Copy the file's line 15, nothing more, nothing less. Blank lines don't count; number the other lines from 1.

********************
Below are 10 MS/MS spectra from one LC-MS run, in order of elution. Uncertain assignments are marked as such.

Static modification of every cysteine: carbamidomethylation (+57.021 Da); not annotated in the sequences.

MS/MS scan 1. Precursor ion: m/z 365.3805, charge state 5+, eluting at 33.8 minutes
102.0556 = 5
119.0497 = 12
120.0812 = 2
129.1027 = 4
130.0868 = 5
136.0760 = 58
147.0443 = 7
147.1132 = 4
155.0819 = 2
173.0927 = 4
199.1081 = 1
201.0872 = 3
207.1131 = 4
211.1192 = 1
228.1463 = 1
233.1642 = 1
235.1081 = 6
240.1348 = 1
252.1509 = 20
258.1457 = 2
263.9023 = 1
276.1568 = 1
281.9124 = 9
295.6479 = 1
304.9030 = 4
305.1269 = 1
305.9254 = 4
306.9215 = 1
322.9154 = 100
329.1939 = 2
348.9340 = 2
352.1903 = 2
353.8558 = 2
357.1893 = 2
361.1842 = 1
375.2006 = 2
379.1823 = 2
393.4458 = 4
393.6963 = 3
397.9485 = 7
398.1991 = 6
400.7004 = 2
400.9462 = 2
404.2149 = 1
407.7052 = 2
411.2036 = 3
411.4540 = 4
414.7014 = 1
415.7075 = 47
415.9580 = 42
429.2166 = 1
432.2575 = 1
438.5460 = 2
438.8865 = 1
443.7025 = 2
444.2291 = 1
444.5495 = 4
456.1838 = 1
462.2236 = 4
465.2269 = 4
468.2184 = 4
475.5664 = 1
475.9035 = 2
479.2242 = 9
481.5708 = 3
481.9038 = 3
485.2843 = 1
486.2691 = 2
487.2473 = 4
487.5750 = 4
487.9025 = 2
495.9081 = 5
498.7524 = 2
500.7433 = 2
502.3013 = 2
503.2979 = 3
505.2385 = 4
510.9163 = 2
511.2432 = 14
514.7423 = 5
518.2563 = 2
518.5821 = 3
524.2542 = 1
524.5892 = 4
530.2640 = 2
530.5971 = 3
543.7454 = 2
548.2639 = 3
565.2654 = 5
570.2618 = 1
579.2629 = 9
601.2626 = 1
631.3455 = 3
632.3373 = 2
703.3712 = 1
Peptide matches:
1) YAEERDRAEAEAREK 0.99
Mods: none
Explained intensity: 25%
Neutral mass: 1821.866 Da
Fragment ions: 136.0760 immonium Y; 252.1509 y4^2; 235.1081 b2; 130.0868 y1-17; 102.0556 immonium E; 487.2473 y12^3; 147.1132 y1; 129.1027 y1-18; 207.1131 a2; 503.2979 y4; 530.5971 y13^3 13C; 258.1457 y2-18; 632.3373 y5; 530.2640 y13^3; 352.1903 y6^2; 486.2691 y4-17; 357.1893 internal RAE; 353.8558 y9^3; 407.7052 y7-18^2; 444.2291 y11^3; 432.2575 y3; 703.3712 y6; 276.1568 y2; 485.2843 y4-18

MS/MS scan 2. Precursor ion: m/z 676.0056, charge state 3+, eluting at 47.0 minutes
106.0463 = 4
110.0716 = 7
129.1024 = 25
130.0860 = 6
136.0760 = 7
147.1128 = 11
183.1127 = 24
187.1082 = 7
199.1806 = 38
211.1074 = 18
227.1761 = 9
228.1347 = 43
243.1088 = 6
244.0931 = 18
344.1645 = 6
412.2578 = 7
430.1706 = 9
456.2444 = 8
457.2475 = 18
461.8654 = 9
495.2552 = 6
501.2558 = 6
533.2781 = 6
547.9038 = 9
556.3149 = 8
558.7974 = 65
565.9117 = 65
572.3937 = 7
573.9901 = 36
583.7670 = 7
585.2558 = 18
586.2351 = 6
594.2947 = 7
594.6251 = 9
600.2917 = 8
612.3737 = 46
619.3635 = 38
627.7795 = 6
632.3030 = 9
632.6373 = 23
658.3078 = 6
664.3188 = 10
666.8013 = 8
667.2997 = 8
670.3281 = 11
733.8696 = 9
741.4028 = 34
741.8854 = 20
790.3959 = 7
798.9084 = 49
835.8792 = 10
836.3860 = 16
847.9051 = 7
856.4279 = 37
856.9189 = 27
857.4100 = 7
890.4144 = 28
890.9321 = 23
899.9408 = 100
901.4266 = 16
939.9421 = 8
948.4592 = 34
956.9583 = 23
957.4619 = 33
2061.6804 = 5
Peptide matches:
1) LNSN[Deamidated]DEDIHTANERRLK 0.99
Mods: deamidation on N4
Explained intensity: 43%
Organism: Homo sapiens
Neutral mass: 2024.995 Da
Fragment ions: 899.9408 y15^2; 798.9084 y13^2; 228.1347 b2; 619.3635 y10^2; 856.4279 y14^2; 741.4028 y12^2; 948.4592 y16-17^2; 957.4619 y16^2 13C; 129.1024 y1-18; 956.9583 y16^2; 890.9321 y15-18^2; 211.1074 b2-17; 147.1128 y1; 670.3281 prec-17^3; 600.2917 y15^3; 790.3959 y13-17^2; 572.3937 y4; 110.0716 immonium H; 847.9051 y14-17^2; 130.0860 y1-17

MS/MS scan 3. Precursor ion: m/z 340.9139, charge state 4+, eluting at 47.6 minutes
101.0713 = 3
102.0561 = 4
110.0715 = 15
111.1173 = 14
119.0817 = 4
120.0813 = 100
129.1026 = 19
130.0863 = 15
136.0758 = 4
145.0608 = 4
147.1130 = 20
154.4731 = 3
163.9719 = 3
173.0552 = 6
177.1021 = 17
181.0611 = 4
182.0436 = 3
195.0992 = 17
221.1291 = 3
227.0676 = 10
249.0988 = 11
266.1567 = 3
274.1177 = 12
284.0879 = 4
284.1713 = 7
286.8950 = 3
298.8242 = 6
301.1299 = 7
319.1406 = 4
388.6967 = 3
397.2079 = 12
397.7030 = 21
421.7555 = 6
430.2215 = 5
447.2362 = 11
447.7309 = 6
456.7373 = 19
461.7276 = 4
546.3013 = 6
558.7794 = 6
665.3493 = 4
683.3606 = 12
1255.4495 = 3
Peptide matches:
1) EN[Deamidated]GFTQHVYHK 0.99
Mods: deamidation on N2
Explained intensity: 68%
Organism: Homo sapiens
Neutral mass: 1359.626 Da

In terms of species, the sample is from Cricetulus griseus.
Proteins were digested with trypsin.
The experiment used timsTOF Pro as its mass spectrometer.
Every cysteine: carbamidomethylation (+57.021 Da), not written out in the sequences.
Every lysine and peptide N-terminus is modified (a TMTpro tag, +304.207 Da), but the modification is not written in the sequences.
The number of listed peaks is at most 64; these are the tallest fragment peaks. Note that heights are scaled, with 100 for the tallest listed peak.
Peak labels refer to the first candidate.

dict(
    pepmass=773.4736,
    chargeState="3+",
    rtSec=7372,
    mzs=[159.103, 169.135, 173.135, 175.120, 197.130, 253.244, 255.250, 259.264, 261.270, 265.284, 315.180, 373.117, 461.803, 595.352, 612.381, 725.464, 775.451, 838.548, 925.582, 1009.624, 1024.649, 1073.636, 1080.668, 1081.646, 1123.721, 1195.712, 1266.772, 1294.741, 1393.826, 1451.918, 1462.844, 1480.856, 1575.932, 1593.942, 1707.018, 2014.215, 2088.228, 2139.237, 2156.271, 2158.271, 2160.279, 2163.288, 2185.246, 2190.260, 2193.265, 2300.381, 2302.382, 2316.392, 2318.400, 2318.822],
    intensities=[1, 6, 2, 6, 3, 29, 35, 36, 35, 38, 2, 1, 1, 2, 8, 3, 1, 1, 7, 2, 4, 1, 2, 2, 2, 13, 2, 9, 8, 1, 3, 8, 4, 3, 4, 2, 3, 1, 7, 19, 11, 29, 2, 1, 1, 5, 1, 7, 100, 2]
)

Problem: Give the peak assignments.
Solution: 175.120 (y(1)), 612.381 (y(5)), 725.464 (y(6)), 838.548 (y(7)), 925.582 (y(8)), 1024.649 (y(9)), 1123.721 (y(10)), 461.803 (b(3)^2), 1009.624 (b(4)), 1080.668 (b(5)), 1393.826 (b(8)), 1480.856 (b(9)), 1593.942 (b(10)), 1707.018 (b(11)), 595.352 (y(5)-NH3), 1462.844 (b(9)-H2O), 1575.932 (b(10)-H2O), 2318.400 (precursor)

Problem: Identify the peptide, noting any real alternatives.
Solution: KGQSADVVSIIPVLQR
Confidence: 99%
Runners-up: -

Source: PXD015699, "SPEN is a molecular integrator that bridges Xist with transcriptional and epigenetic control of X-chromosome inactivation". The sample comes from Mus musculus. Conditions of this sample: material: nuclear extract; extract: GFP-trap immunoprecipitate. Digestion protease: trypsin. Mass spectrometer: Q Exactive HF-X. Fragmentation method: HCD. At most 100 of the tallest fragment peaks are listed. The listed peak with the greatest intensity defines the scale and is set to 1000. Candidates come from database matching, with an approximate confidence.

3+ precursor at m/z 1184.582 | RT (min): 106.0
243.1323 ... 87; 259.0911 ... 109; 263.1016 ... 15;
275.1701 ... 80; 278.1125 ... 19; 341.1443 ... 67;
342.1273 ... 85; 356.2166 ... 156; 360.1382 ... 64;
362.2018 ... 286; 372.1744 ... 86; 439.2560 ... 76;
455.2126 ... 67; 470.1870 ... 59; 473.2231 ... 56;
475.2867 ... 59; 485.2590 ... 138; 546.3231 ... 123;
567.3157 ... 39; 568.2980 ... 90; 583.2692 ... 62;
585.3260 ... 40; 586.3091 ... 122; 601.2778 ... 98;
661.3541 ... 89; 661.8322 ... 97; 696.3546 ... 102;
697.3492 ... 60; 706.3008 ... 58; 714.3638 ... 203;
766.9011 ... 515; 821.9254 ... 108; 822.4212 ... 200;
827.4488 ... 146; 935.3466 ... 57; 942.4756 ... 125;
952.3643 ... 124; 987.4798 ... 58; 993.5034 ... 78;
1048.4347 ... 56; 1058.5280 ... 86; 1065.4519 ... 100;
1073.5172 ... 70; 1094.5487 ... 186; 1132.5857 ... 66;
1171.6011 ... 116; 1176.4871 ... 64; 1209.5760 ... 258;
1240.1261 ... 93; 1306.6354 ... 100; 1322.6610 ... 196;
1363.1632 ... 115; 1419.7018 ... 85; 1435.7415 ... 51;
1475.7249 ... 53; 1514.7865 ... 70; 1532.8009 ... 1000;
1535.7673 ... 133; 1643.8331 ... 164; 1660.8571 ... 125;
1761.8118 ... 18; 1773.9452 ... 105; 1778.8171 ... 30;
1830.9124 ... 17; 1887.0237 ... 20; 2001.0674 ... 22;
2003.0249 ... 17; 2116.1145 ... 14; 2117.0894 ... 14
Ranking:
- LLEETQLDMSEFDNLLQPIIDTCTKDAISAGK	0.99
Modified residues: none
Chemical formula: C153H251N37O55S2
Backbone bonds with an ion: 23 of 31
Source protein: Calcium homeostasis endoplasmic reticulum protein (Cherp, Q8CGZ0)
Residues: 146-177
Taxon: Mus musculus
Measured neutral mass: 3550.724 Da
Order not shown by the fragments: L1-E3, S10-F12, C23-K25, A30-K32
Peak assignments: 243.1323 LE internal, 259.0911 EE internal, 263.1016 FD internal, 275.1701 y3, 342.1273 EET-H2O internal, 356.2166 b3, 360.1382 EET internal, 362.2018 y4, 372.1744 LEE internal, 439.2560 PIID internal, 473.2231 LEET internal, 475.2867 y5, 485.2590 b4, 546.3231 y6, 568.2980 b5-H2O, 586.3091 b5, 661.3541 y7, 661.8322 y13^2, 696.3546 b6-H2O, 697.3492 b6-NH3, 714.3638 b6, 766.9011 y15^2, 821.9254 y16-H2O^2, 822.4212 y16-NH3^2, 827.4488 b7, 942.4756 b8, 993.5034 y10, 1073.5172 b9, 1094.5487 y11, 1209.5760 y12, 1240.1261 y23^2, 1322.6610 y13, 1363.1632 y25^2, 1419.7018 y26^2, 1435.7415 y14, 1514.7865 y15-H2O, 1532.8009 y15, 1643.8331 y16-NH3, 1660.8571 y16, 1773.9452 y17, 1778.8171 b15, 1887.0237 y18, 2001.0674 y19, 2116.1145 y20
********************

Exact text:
201.0872 = 3